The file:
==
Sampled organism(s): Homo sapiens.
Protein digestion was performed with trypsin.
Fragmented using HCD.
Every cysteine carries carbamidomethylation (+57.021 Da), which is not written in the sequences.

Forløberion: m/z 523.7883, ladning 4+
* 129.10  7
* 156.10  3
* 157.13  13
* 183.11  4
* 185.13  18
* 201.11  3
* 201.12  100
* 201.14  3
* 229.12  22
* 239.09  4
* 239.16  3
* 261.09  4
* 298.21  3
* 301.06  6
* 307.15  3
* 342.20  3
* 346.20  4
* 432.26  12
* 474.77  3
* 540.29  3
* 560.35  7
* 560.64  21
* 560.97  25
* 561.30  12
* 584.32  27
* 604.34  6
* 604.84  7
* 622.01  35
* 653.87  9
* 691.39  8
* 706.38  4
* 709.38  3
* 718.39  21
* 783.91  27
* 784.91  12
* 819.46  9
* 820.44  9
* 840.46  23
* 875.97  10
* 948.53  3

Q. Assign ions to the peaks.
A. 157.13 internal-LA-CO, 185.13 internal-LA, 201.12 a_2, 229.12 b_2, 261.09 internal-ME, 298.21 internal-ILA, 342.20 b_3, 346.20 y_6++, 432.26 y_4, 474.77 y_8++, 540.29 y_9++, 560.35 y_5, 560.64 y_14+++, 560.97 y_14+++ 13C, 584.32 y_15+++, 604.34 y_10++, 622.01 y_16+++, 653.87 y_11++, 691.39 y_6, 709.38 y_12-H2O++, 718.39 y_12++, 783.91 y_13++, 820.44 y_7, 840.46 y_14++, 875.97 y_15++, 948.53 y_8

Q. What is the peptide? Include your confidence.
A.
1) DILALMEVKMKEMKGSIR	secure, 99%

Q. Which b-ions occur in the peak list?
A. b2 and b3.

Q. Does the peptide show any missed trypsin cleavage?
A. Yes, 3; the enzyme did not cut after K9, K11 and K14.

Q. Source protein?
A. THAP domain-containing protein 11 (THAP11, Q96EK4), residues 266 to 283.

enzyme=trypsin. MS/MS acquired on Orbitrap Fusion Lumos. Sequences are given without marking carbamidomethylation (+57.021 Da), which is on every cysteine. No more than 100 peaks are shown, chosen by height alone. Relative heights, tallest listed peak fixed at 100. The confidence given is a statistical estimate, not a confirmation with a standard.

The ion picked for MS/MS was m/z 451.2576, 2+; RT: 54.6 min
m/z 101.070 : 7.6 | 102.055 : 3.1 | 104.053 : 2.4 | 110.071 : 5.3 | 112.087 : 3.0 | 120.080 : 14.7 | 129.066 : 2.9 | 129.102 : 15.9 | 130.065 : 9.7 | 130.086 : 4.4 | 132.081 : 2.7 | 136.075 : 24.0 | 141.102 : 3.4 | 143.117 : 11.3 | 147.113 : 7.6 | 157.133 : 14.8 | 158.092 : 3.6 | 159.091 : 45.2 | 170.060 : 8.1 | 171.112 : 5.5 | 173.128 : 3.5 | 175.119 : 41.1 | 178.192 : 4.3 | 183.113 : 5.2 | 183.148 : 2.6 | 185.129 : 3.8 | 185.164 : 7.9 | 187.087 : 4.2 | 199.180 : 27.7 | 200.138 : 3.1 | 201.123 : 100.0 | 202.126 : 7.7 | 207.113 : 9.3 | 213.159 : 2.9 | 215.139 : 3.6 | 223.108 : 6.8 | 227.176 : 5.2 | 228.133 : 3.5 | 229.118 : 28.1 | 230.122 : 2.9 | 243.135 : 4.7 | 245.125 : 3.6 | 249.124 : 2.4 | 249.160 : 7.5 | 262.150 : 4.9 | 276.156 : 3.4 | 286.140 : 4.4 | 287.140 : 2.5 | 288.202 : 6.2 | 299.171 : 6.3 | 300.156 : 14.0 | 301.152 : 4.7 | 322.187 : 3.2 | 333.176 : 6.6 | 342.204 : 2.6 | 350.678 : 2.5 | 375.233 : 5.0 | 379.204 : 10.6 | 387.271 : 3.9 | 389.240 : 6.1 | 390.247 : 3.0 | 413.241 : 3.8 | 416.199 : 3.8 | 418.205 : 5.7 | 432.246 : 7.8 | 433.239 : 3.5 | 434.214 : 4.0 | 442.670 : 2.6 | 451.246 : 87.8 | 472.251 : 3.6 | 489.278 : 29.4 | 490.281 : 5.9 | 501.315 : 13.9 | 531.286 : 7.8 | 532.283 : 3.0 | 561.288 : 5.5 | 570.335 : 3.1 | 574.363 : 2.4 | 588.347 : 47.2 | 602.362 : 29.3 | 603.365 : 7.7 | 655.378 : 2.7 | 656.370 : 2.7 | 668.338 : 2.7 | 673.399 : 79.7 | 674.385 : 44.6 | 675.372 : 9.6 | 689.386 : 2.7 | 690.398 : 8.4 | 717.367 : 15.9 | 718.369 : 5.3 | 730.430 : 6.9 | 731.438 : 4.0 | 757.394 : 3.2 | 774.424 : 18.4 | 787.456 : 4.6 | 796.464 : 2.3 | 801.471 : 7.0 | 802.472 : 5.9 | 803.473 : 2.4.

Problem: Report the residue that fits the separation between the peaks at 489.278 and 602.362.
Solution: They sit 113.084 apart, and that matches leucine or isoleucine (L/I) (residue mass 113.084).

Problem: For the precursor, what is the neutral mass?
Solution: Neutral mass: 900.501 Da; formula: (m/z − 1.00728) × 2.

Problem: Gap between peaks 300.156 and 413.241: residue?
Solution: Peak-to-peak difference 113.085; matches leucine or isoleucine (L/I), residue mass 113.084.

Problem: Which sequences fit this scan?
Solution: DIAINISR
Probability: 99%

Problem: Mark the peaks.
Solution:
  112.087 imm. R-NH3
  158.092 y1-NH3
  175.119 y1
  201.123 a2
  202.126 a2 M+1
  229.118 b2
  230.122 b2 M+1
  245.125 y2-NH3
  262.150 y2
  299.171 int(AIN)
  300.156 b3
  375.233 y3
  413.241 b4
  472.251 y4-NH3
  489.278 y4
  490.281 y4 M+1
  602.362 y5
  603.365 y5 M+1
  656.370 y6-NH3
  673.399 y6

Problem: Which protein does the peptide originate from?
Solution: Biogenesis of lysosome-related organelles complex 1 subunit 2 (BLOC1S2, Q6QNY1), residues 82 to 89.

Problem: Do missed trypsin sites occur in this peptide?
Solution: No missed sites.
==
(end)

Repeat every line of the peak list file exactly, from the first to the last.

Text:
Sampled organism(s): Homo sapiens.
Protein digestion was performed with trypsin.
Fragmented using HCD.
Every cysteine carries carbamidomethylation (+57.021 Da), which is not written in the sequences.

Forløberion: m/z 523.7883, ladning 4+
* 129.10  7
* 156.10  3
* 157.13  13
* 183.11  4
* 185.13  18
* 201.11  3
* 201.12  100
* 201.14  3
* 229.12  22
* 239.09  4
* 239.16  3
* 261.09  4
* 298.21  3
* 301.06  6
* 307.15  3
* 342.20  3
* 346.20  4
* 432.26  12
* 474.77  3
* 540.29  3
* 560.35  7
* 560.64  21
* 560.97  25
* 561.30  12
* 584.32  27
* 604.34  6
* 604.84  7
* 622.01  35
* 653.87  9
* 691.39  8
* 706.38  4
* 709.38  3
* 718.39  21
* 783.91  27
* 784.91  12
* 819.46  9
* 820.44  9
* 840.46  23
* 875.97  10
* 948.53  3

Q. Assign ions to the peaks.
A. 157.13 internal-LA-CO, 185.13 internal-LA, 201.12 a_2, 229.12 b_2, 261.09 internal-ME, 298.21 internal-ILA, 342.20 b_3, 346.20 y_6++, 432.26 y_4, 474.77 y_8++, 540.29 y_9++, 560.35 y_5, 560.64 y_14+++, 560.97 y_14+++ 13C, 584.32 y_15+++, 604.34 y_10++, 622.01 y_16+++, 653.87 y_11++, 691.39 y_6, 709.38 y_12-H2O++, 718.39 y_12++, 783.91 y_13++, 820.44 y_7, 840.46 y_14++, 875.97 y_15++, 948.53 y_8

Q. What is the peptide? Include your confidence.
A.
1) DILALMEVKMKEMKGSIR	secure, 99%

Q. Which b-ions occur in the peak list?
A. b2 and b3.

Q. Does the peptide show any missed trypsin cleavage?
A. Yes, 3; the enzyme did not cut after K9, K11 and K14.

Q. Source protein?
A. THAP domain-containing protein 11 (THAP11, Q96EK4), residues 266 to 283.

enzyme=trypsin. MS/MS acquired on Orbitrap Fusion Lumos. Sequences are given without marking carbamidomethylation (+57.021 Da), which is on every cysteine. No more than 100 peaks are shown, chosen by height alone. Relative heights, tallest listed peak fixed at 100. The confidence given is a statistical estimate, not a confirmation with a standard.

The ion picked for MS/MS was m/z 451.2576, 2+; RT: 54.6 min
m/z 101.070 : 7.6 | 102.055 : 3.1 | 104.053 : 2.4 | 110.071 : 5.3 | 112.087 : 3.0 | 120.080 : 14.7 | 129.066 : 2.9 | 129.102 : 15.9 | 130.065 : 9.7 | 130.086 : 4.4 | 132.081 : 2.7 | 136.075 : 24.0 | 141.102 : 3.4 | 143.117 : 11.3 | 147.113 : 7.6 | 157.133 : 14.8 | 158.092 : 3.6 | 159.091 : 45.2 | 170.060 : 8.1 | 171.112 : 5.5 | 173.128 : 3.5 | 175.119 : 41.1 | 178.192 : 4.3 | 183.113 : 5.2 | 183.148 : 2.6 | 185.129 : 3.8 | 185.164 : 7.9 | 187.087 : 4.2 | 199.180 : 27.7 | 200.138 : 3.1 | 201.123 : 100.0 | 202.126 : 7.7 | 207.113 : 9.3 | 213.159 : 2.9 | 215.139 : 3.6 | 223.108 : 6.8 | 227.176 : 5.2 | 228.133 : 3.5 | 229.118 : 28.1 | 230.122 : 2.9 | 243.135 : 4.7 | 245.125 : 3.6 | 249.124 : 2.4 | 249.160 : 7.5 | 262.150 : 4.9 | 276.156 : 3.4 | 286.140 : 4.4 | 287.140 : 2.5 | 288.202 : 6.2 | 299.171 : 6.3 | 300.156 : 14.0 | 301.152 : 4.7 | 322.187 : 3.2 | 333.176 : 6.6 | 342.204 : 2.6 | 350.678 : 2.5 | 375.233 : 5.0 | 379.204 : 10.6 | 387.271 : 3.9 | 389.240 : 6.1 | 390.247 : 3.0 | 413.241 : 3.8 | 416.199 : 3.8 | 418.205 : 5.7 | 432.246 : 7.8 | 433.239 : 3.5 | 434.214 : 4.0 | 442.670 : 2.6 | 451.246 : 87.8 | 472.251 : 3.6 | 489.278 : 29.4 | 490.281 : 5.9 | 501.315 : 13.9 | 531.286 : 7.8 | 532.283 : 3.0 | 561.288 : 5.5 | 570.335 : 3.1 | 574.363 : 2.4 | 588.347 : 47.2 | 602.362 : 29.3 | 603.365 : 7.7 | 655.378 : 2.7 | 656.370 : 2.7 | 668.338 : 2.7 | 673.399 : 79.7 | 674.385 : 44.6 | 675.372 : 9.6 | 689.386 : 2.7 | 690.398 : 8.4 | 717.367 : 15.9 | 718.369 : 5.3 | 730.430 : 6.9 | 731.438 : 4.0 | 757.394 : 3.2 | 774.424 : 18.4 | 787.456 : 4.6 | 796.464 : 2.3 | 801.471 : 7.0 | 802.472 : 5.9 | 803.473 : 2.4.

Problem: Report the residue that fits the separation between the peaks at 489.278 and 602.362.
Solution: They sit 113.084 apart, and that matches leucine or isoleucine (L/I) (residue mass 113.084).

Problem: For the precursor, what is the neutral mass?
Solution: Neutral mass: 900.501 Da; formula: (m/z − 1.00728) × 2.

Problem: Gap between peaks 300.156 and 413.241: residue?
Solution: Peak-to-peak difference 113.085; matches leucine or isoleucine (L/I), residue mass 113.084.

Problem: Which sequences fit this scan?
Solution: DIAINISR
Probability: 99%

Problem: Mark the peaks.
Solution:
  112.087 imm. R-NH3
  158.092 y1-NH3
  175.119 y1
  201.123 a2
  202.126 a2 M+1
  229.118 b2
  230.122 b2 M+1
  245.125 y2-NH3
  262.150 y2
  299.171 int(AIN)
  300.156 b3
  375.233 y3
  413.241 b4
  472.251 y4-NH3
  489.278 y4
  490.281 y4 M+1
  602.362 y5
  603.365 y5 M+1
  656.370 y6-NH3
  673.399 y6

Problem: Which protein does the peptide originate from?
Solution: Biogenesis of lysosome-related organelles complex 1 subunit 2 (BLOC1S2, Q6QNY1), residues 82 to 89.

Problem: Do missed trypsin sites occur in this peptide?
Solution: No missed sites.